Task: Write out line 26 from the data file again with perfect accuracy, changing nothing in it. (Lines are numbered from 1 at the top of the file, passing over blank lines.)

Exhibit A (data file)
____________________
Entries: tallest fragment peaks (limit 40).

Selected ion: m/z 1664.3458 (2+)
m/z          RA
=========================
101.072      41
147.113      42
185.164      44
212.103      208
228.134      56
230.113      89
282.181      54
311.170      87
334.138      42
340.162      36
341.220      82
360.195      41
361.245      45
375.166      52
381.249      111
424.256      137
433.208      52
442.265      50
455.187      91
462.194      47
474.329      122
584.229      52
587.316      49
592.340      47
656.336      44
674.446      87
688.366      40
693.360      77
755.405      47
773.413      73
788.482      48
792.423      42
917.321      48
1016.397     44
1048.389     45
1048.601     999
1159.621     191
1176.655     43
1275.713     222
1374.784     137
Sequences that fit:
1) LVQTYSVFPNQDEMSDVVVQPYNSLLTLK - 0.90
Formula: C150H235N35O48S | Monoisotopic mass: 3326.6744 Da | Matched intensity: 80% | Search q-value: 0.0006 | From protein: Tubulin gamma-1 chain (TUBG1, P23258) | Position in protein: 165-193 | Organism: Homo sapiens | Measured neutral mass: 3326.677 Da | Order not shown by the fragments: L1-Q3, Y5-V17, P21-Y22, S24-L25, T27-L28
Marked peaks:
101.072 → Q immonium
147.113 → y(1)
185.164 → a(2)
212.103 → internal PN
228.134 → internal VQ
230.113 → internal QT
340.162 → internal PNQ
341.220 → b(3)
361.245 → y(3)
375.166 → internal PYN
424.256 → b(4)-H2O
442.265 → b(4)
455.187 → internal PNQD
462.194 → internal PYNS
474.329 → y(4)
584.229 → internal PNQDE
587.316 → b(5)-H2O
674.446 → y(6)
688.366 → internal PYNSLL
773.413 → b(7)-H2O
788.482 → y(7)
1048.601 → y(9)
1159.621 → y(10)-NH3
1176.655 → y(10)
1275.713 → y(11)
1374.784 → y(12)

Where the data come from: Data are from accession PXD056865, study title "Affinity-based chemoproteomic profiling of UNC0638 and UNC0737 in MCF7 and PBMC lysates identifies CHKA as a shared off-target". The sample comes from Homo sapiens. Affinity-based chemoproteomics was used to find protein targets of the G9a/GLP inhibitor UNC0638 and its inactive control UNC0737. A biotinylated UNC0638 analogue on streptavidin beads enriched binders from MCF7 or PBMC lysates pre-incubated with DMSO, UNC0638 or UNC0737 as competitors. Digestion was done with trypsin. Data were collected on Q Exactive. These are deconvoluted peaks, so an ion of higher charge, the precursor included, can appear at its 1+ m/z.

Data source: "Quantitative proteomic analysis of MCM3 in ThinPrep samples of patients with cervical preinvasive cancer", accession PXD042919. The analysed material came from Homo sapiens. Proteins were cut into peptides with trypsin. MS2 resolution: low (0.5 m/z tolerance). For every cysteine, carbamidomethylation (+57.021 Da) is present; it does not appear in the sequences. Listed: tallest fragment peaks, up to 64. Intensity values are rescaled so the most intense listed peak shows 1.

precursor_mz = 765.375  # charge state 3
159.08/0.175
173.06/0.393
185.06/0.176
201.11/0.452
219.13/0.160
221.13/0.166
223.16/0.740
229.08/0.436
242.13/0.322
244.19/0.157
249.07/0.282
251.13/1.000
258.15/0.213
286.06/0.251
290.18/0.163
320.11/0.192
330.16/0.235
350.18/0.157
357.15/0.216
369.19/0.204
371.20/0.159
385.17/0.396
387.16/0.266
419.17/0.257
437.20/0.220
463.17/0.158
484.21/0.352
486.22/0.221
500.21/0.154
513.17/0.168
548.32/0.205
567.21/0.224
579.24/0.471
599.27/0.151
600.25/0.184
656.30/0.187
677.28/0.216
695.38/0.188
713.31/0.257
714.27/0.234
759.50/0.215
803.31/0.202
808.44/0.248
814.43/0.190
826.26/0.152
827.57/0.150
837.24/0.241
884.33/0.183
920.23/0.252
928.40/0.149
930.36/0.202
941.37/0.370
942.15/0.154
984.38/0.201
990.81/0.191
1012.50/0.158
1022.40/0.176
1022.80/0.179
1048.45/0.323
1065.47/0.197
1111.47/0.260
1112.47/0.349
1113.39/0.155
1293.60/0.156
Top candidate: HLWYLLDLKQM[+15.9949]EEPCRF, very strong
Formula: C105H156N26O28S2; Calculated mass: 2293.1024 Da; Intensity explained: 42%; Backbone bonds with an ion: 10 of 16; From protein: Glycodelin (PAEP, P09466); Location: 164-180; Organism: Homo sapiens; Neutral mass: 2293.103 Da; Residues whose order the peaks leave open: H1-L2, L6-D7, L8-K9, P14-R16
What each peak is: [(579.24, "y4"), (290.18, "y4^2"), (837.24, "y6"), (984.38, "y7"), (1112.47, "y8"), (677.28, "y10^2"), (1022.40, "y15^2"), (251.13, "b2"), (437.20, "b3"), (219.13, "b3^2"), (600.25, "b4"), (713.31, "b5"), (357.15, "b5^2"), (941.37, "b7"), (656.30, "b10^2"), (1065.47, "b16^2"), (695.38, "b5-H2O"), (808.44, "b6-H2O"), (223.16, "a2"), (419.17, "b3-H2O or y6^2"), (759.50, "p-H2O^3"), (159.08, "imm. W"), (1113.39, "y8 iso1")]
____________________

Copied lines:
584.229      52